So I hope I haven’t offended you, or insulted your friends. I thought they were good sports, and very funny. As I said, the discussion was most enjoyable, but not so much for what was said about the book.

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  12. Ann Somerville
    Jan 04, 2009 @ 15:41:38

    @(Jān):

    My take on it was that the sex was meaningless and made me uncomfortable (and I'm someone who can not only deal with yaoi non-con but enjoys it on occasion). The in-between parts of the story were much more interesting, but too brief to give me the information I needed about the characters and their relationship to make it believable. Because it was so short, the ending was too pat and abrupt.

    I’m prepared to believe that. I just didn’t see enough of the book in the discussion to make an assessment myself.

    I think this author could do much better at a novel length

    Absolutely true. Mitchell’s novels have all the things you guys said you wanted and didn’t get in her short one. To be honest, no short m/m erotica does it for me (erotica full stop really). I want the story and the relationship. I don’t read m/m for the sex scenes (making me unusual apparently) because most authors don’t make them believable or erotic. Mitchell, when she’s in the groove, makes them hot, meaningful and part of the overall relationship – which is what you’d really hope all sex scenes would be, but they so rarely are.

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  13. DS
    Jan 04, 2009 @ 15:51:21

    I haven’t read a lot of m/m written for/by women but I have read some classic and not so classic books about male homosexual life, (maybe AIDS has made this sort of thing passe?). John Rechy’s Sexual Outlaw and Numbers, and Andrew Holleran’s Dancer from the Dance are two I remember.

    Anyway, from those books as well as conversations with male gay friends at the time, anonymous sex in corners of bars was considered “romantic”, I wasn’t surprised at all by the opening of the story or the sex in any type of unhygienic situation.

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  14. rebyj
    Jan 04, 2009 @ 16:38:34

    Ann Somerville wrote :

    I don't think short erotica showcases any genre well .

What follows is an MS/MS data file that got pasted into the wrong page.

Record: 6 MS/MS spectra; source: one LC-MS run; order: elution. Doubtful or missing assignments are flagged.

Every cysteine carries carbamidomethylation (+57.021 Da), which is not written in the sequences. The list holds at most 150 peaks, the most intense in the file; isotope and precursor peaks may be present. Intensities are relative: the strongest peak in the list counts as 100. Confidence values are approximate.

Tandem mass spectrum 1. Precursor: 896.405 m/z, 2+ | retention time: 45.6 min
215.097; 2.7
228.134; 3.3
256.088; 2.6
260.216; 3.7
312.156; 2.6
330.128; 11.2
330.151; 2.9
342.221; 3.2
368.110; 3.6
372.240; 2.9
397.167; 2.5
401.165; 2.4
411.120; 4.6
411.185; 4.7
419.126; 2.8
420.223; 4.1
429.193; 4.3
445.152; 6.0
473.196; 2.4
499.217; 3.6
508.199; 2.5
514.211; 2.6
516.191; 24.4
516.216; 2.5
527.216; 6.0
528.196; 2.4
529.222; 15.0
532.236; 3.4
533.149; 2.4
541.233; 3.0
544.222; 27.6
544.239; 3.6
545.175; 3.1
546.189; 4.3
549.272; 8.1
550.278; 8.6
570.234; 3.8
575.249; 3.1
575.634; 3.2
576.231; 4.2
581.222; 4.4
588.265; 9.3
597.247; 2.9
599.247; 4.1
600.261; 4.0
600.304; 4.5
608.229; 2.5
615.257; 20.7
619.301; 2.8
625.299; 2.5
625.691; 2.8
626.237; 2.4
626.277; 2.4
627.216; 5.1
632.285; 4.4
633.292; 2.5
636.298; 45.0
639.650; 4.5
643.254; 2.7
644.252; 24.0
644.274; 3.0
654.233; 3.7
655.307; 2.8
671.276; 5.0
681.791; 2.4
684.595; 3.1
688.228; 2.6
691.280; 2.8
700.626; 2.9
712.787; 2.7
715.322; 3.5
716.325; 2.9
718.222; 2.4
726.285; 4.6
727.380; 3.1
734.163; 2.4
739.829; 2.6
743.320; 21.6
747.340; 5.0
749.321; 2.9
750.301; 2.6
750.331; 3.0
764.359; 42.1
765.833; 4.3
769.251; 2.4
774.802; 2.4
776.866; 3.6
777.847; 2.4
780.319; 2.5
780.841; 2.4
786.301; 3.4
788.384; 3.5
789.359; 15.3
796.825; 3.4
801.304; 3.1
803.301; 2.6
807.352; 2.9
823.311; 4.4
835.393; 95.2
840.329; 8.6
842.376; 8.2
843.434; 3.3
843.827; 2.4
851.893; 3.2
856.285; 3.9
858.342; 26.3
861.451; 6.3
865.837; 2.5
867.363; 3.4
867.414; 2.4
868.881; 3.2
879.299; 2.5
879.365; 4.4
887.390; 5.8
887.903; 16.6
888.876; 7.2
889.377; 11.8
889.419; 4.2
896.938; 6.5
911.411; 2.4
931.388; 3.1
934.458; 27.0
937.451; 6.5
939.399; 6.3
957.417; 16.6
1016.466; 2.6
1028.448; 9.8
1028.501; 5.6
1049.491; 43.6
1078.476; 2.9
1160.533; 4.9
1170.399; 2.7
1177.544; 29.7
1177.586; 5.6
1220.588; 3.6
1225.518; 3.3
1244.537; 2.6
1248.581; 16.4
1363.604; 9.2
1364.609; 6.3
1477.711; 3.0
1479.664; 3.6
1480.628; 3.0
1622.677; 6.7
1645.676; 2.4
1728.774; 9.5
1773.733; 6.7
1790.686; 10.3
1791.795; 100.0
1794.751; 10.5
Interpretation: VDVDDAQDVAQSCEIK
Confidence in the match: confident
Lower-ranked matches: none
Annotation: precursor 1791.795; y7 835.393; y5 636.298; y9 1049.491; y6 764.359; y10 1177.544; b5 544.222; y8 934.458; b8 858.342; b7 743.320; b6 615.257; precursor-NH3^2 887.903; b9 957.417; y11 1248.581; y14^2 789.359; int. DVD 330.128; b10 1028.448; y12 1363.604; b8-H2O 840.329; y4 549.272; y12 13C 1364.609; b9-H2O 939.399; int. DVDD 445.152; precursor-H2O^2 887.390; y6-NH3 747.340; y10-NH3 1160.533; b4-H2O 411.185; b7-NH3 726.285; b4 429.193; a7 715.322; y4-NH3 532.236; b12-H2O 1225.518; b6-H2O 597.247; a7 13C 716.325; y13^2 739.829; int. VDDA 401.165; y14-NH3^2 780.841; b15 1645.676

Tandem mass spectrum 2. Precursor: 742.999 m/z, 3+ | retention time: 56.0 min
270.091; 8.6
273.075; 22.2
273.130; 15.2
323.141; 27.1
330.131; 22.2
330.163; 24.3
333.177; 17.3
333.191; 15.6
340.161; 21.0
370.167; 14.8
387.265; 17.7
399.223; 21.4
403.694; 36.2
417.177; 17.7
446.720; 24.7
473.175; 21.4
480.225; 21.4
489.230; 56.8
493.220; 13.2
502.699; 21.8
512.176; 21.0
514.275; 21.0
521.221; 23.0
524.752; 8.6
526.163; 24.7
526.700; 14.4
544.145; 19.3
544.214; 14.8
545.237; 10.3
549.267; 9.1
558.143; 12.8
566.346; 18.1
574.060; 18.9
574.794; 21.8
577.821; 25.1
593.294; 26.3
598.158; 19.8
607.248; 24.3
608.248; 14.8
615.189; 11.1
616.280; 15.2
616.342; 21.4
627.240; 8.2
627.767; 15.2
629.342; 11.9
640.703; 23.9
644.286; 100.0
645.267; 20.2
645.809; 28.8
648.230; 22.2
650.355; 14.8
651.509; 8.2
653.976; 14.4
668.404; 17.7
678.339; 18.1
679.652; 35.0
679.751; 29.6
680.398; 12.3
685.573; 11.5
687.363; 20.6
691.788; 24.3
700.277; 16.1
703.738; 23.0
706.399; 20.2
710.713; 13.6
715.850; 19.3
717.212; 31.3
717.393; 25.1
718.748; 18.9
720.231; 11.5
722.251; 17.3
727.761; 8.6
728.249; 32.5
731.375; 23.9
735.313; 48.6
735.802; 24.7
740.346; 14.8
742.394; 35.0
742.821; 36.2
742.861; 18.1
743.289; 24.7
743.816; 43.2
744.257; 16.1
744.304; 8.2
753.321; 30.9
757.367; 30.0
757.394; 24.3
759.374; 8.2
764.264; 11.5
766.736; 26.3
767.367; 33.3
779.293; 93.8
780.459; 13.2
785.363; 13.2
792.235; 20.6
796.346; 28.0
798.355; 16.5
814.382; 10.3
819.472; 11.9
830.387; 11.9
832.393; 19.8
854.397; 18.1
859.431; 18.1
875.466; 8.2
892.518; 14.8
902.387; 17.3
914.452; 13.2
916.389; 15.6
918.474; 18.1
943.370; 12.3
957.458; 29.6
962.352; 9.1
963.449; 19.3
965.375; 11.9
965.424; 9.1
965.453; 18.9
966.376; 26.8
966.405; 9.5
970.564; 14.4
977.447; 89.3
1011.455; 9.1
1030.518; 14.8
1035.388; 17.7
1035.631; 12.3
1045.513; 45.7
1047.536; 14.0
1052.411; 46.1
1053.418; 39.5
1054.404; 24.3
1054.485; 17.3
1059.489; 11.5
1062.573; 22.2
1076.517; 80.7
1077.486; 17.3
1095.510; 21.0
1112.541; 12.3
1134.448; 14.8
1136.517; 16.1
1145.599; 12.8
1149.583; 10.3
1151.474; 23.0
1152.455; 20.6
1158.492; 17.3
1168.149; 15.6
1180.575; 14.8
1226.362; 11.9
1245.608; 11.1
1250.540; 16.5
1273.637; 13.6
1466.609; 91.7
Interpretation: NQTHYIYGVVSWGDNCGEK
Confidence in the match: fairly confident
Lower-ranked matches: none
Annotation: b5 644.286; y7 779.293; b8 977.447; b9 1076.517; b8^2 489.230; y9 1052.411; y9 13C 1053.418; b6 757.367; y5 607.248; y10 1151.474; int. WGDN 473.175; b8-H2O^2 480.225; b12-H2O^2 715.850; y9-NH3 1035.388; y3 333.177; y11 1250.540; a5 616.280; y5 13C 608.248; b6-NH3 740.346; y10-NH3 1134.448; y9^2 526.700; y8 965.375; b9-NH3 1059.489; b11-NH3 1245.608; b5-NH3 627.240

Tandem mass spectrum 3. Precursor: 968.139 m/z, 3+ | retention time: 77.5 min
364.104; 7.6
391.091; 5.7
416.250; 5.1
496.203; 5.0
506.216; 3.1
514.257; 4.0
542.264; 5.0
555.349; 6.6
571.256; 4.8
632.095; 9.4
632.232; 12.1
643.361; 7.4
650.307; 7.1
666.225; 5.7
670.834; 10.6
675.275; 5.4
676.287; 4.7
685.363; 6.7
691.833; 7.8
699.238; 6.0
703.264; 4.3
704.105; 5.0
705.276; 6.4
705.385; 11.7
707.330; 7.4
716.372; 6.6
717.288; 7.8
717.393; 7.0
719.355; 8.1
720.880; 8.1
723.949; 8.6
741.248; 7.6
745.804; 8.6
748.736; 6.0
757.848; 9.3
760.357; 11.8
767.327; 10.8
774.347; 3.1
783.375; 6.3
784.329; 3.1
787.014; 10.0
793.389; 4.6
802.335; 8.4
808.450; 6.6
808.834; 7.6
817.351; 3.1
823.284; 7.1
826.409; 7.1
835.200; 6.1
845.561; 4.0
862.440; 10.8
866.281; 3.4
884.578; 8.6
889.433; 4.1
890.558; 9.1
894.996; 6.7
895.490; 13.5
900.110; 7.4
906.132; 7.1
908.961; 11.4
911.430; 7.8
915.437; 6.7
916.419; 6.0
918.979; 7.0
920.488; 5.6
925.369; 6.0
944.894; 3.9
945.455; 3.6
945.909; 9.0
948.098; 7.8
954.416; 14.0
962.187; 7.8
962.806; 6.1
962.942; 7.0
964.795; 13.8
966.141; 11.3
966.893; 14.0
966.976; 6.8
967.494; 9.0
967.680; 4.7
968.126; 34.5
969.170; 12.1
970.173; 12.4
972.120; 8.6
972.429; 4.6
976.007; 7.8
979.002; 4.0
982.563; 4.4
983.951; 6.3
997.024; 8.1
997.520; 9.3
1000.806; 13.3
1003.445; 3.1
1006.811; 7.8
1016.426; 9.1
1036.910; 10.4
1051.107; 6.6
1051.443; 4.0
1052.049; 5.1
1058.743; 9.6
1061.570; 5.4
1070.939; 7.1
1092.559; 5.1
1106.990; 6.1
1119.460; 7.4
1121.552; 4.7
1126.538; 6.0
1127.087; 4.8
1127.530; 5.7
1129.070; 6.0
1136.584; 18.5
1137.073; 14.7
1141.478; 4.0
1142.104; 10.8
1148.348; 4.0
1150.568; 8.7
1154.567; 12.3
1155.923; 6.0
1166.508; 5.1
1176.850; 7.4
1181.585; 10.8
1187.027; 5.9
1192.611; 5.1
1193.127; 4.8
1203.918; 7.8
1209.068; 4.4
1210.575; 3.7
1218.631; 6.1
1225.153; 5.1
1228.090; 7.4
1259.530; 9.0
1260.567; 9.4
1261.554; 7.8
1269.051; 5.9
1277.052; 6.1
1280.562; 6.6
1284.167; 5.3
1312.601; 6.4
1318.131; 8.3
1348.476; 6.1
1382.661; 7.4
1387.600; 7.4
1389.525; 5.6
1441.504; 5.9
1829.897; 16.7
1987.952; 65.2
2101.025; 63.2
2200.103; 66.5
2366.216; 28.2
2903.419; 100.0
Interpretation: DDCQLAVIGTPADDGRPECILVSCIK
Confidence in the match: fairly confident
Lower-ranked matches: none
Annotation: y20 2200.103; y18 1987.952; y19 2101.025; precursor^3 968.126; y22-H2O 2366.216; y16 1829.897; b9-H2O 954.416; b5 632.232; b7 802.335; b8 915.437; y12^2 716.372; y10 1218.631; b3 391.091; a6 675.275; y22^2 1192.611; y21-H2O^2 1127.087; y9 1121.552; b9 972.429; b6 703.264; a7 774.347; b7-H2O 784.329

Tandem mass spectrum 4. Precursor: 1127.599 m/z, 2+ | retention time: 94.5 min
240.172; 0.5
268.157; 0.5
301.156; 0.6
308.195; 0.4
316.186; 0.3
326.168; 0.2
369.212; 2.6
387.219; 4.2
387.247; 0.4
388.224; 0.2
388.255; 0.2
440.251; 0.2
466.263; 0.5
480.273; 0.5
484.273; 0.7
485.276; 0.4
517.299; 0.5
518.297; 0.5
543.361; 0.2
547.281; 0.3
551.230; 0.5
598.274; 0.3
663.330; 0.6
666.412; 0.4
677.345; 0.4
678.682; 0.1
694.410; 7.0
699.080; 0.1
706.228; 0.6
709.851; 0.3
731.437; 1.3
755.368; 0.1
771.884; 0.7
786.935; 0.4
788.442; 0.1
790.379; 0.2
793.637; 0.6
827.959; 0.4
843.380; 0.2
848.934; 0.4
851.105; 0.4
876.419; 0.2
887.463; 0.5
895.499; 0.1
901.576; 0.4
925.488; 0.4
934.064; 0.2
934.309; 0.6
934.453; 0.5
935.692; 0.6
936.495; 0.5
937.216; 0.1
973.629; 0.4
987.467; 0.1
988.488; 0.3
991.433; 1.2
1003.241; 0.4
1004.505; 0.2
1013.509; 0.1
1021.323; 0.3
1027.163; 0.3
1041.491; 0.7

That is the best point made in the whole conversation in my opinion.
    I enjoyed the liveblog last night and I agree with Joanne who wrote :

    It's less book club and more discussion over coffee and since both can be fun I don't see a problem. I just know that for the next one I'll read the story ahead of time so I can understand and appreciate a little better the comments of the hosts

    .

    If it’s not the case that it’s more discussion over coffee than serious book club then I may just sit back and read along next week instead of participating.

    I think that these live blogging events are quite new and it’s not evolved into what it will eventually be. So it is no surprise that there may be some growing pains in these early weeks.

    Thanks again DA and SBTB for hosting!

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  15. (Jān)
    Jan 04, 2009 @ 16:42:10

    Anyway, from those books as well as conversations with male gay friends at the time, anonymous sex in corners of bars was considered “romantic”, I wasn't surprised at all by the opening of the story or the sex in any type of unhygienic situation.

    The problem with that DS, is that this kind of mxm is targeted at women, and so what makes it successful is whether or not women find it attractive not whether or not it portrays what’s realistic to gay males. My favorite kind of mxm is completely the whimsical fantasy males of Japanese BL. So the opening completely turned me off.

    (And, btw, the actual gay erotica I’ve read doesn’t read like that either. As I said in the blogging, it felt like overcompensation by the author to make sure we knew she could write manly gay men.)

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  16. Ann Somerville
    Jan 04, 2009 @ 17:06:32

    it felt like overcompensation by the author to make sure we knew she could write manly gay men

    This is the tightrope m/m authors walk all the time. If we write gay men realistically, in realistic situations, it can be a turn off for women looking for fantasy. If we write ‘softer’ men in more romantic situations, we can be accused of writing women in male bodies. Not saying those are the only two options, but the number of authors who manage to write credible men in credible scenarios with hot sex that appeals to a female readership, is considerable smaller than those who attempt to. Or who think they do, unfortunately.

    A lot of m/m sex is written by the Chinese whisper method too – that is, the author has no experience of the act, and hasn’t bothered to read up from gay sources, and only ‘knows’ what to write from reading other female writers, who may be as clueless as she is (this is particularly common in slash fanfiction, which is where a lot of m/m writers learned their craft). I’m certainly not holding myself up as a shining light in this area either – sex scenes are my weakest area.

    It has to be said, though, unrealistic sex doesn’t necessarily make the book unattractive for the female audience. It just has to be believable in the context of the fantasy.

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  17. kirsten saell
    Jan 04, 2009 @ 17:18:41

    It has to be said, though, unrealistic sex doesn't necessarily make the book unattractive for the female audience.

    Or for any audience, really, if Penthouse Forum is anything to go by. :D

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  18. (Jān)
    Jan 04, 2009 @ 17:24:43